I am a healer.

Am I sick?

I don't know.

Am I gross?

Yes.

Will anyone love me?

Maybe.

Maybe.

In the future.

For now, I don't know.

I am a slave.

I am here.

Paying the debts.

I am a slave.

I am a healer.

I am me.

I am Medicinehead.
Share:

What If I Have Nothing To Say?


Oh, hey there. As always, you've shown up at just the right moment. Earlier today, I decided to address my inability to properly "say" something with my work. A lot of writers claim that their stories have hidden meaning and subtext, or serve as some kind of far-reaching metaphor. But what if your story about a vengeful scientist in the year 2144 is just about a vengeful scientist in the year 2144? Should I stop writing this story because it doesn't fulfill some grand design? If I'm not commenting on the state of the scientific community in the future, does my story really matter?

I often think about things of this nature.

When I published my first book Found years ago, people said, "I love your commentary on racism on bullying." I felt like I had something to say about important topics. But after M'rth, my second novella, which addressed my own insecurities in the face of potential fame following the big-screen adaptation of Found, I realized something shocking: I had absolutely nothing to say. Sure, ideas retained their constant ebb and flow through the murky rivers of my mind, but none of them seemed very important. Where were the deep, dark, dramatic stories I wanted to tell? In their place, I'd developed tales about talking toilets, people who discover alternate dimensions after ejaculating during defecation, and various other hideous topics. What the hell has happened to me? Have I peaked? Should I just hang it up/

My next book, Every Year on His Birthday, resides in limbo after pitching the idea to a well-known filmmaker. Who knows when or if I'll get around to finishing that one (story of my life). So now I'll turn my attention to Shinya Sherman and his quest for vengeance in the year 2144. If the story doesn't contain anything more than what's on the surface -- blood, carnage, and robots powered by action movie DVDs -- have a lost my touch? Should an author touch on deeper themes when they sit down to pen a story? For the sake of the all the tales living inside my skull, let's hope not.

Who knows what people will think of Cinematic Scientific Revenge Cyborg of Wayside City when I finally get around to finishing this goddamn thing. I apologize in advance, and I'll keep you posted.

Share:

Hey! It's My First Post! So, Enjoy Some Kung Fu!


I should probably use my first post to tell you my life story and pimp the books I've published, but fuck that. If you actually found ToddRigney.com, then you know who I am. And there are links at the top where you can find my bio and my books. So, yeah. Enough of that shit. Oh, and the featured image is from Raw Force, not the movie I'm getting ready to present.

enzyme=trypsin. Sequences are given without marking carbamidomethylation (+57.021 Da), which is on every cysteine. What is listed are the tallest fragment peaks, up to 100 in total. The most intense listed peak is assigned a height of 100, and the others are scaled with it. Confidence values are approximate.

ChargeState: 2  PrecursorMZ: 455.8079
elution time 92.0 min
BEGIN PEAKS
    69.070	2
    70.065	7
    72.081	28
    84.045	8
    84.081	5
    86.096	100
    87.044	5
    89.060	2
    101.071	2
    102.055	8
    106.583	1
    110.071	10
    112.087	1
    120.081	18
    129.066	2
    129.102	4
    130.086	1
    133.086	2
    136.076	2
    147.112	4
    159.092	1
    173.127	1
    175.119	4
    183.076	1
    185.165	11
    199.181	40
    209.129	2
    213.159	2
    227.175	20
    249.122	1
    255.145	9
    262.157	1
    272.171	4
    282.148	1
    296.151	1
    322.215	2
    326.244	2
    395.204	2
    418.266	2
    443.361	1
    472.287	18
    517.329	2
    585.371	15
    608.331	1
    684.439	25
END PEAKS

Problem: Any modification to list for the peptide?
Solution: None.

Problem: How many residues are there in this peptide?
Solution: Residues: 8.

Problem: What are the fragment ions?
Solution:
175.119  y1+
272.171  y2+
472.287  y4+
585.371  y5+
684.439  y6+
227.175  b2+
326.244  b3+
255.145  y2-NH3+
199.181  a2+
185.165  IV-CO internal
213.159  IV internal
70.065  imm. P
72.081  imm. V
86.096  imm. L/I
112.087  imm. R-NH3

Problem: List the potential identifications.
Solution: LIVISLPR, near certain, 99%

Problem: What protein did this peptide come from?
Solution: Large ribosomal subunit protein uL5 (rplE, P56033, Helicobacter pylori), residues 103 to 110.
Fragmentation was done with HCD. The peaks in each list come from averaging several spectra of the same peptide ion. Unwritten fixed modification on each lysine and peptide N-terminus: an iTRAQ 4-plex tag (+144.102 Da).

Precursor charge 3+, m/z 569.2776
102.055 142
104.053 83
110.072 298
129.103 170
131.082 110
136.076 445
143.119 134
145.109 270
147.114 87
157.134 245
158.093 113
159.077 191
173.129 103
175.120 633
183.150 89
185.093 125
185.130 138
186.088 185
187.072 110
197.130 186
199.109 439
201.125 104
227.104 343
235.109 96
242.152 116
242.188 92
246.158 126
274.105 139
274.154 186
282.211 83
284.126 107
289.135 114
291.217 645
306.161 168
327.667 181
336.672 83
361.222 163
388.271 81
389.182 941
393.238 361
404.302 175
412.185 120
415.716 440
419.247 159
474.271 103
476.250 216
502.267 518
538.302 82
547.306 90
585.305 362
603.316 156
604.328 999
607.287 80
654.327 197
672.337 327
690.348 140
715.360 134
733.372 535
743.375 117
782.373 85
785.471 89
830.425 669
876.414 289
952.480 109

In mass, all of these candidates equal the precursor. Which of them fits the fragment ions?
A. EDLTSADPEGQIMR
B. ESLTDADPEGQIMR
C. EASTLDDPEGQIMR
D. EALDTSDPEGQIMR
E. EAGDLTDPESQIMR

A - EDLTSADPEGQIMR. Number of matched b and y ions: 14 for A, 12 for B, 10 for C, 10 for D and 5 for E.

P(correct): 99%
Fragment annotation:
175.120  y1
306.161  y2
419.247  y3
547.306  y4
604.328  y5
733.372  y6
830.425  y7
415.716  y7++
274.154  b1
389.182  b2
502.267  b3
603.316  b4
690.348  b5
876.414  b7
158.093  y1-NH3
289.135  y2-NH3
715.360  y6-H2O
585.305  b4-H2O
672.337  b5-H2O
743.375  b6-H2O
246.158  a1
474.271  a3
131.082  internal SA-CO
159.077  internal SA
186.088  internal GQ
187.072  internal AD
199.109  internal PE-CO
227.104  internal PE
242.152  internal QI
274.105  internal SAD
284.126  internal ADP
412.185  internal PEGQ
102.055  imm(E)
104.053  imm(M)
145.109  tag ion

When it comes to movies, I love two things: cheese and violence. And if you can somehow blend these elements into one 90-minute cinematic spectacle, then I'm gonna be a very happy individual. That's why I spend a lot of time watching kung fu movies - the older and cheesier, the better. Thankfully, we live in a world where it's incredibly easy to find these lost gems, which means I spend a lot of time on YouTube watching forgotten kung fu movies from decades ago.

Like an old man. Yeah, I said it. Like an old fucking man.

Whoever runs the Wu Tang Collection on YouTube is a goddamn genius. And a saint. And a helluva swell individual. There are hundreds of Chinese action/kung fu movies on this channel, and they're all free. Sure, the quality isn't the greatest, the subtitles are often cut off due to the movie's hideous full-frame presentation, and the English dubbing is frequently beyond, but that's just part of the charm. Plus, you take what you can get. I've watched more than a few movies on this channel, and I plan to create a section on this site dedicated to the flicks I've consumed. Whether you choose to indulge in these gifts is up to you.

The first movie you should check out is Twins of Kung Fu. The story is garbage and the quality might make those who love 4K have low-resolution nightmares for weeks, but it's a terribly fun flick that doesn't skimp on the bad dubbing or kung fu insanity. I'm not going to spend any time reviewing the flick (what's the point?), so just sit back and dive into Twins of Kung Fu.

Share: